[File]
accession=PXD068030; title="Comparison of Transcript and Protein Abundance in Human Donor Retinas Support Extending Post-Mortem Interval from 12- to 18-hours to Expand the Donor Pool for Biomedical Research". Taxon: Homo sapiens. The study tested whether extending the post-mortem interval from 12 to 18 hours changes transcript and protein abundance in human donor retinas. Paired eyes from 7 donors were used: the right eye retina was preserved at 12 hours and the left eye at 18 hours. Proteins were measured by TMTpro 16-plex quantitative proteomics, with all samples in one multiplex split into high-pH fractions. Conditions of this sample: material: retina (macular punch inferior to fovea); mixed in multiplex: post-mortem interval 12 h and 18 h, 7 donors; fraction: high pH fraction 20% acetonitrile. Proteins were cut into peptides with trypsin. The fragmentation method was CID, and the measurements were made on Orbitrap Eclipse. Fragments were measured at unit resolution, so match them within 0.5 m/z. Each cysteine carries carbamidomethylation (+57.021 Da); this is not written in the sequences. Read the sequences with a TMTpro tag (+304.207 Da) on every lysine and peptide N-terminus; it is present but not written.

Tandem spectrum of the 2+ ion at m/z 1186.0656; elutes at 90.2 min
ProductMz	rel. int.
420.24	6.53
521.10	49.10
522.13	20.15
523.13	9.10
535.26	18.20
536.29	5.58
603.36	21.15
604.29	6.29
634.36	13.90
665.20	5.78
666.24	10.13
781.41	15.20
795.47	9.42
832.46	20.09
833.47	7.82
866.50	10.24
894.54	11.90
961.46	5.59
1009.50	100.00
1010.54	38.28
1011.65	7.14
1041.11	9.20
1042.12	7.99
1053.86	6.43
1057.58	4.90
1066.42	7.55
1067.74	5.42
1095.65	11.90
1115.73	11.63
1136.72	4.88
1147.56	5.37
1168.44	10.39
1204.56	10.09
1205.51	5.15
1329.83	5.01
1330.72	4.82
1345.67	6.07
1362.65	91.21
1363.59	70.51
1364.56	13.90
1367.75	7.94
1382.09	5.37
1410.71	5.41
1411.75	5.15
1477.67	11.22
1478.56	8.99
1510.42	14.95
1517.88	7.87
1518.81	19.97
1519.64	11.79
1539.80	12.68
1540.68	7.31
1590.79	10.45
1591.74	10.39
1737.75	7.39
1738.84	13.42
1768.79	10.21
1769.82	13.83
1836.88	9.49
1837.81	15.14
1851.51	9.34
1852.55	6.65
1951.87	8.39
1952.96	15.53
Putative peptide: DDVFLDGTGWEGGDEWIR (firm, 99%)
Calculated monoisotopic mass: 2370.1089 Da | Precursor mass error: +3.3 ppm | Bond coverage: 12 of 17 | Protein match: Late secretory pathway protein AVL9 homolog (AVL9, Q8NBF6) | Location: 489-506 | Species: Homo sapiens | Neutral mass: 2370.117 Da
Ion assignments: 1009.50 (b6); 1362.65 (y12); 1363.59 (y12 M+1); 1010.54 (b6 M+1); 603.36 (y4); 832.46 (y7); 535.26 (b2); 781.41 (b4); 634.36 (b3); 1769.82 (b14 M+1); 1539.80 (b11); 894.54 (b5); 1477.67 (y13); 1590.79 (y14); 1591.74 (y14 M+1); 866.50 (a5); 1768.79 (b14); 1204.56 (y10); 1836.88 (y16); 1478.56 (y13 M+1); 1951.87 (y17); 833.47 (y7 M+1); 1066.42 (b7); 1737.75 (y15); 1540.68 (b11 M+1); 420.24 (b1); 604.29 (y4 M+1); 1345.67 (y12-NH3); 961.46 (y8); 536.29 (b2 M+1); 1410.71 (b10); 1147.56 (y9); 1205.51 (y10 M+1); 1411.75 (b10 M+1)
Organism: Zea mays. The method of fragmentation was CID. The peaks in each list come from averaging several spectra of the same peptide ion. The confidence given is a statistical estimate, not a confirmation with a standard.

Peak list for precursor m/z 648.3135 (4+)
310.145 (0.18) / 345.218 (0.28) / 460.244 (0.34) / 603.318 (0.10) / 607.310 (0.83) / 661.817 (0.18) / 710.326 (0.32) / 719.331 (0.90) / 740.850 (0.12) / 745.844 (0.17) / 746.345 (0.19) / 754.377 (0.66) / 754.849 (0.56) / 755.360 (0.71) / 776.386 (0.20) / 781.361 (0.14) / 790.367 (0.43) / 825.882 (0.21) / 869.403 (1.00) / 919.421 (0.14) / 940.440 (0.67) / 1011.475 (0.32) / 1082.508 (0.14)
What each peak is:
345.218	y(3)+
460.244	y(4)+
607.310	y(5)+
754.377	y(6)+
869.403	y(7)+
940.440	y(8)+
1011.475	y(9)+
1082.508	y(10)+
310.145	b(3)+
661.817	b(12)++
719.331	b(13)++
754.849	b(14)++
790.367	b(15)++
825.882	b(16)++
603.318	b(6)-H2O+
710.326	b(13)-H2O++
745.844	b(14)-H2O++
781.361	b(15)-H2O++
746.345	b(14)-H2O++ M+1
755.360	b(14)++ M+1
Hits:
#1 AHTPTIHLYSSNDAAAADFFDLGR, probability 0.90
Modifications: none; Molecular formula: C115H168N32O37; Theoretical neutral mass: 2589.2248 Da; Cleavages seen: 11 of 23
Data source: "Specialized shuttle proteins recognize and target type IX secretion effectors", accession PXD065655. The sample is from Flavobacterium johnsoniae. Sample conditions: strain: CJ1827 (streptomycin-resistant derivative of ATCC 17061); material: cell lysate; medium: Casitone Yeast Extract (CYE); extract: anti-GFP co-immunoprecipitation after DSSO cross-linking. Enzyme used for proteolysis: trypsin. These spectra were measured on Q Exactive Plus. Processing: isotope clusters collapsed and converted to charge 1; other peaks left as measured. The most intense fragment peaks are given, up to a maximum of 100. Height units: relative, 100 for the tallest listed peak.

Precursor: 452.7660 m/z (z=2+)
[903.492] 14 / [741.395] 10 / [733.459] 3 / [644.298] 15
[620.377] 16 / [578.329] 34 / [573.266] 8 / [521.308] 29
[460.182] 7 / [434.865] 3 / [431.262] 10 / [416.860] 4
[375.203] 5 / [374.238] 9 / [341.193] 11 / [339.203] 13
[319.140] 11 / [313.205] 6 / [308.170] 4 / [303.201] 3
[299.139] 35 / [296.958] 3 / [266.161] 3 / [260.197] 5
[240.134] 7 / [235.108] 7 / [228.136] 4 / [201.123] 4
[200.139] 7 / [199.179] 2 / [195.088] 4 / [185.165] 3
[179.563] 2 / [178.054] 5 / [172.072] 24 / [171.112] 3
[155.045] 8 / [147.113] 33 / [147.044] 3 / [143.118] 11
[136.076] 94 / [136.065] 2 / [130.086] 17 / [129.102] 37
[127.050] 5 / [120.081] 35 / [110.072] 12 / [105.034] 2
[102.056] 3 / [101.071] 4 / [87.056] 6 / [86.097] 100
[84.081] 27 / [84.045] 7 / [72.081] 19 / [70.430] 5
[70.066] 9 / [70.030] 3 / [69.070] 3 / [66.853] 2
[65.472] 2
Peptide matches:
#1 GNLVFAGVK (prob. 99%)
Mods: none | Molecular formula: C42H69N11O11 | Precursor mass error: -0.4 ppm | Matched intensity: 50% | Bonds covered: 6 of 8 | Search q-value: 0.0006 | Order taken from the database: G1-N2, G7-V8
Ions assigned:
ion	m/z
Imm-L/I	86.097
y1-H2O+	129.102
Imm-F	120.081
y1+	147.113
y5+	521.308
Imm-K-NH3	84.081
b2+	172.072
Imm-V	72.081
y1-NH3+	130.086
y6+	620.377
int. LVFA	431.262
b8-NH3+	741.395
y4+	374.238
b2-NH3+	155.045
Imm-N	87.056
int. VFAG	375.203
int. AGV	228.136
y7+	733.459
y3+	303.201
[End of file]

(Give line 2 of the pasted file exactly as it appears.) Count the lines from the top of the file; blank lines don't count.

Tandem spectrum of the 2+ ion at m/z 1186.0656; elutes at 90.2 min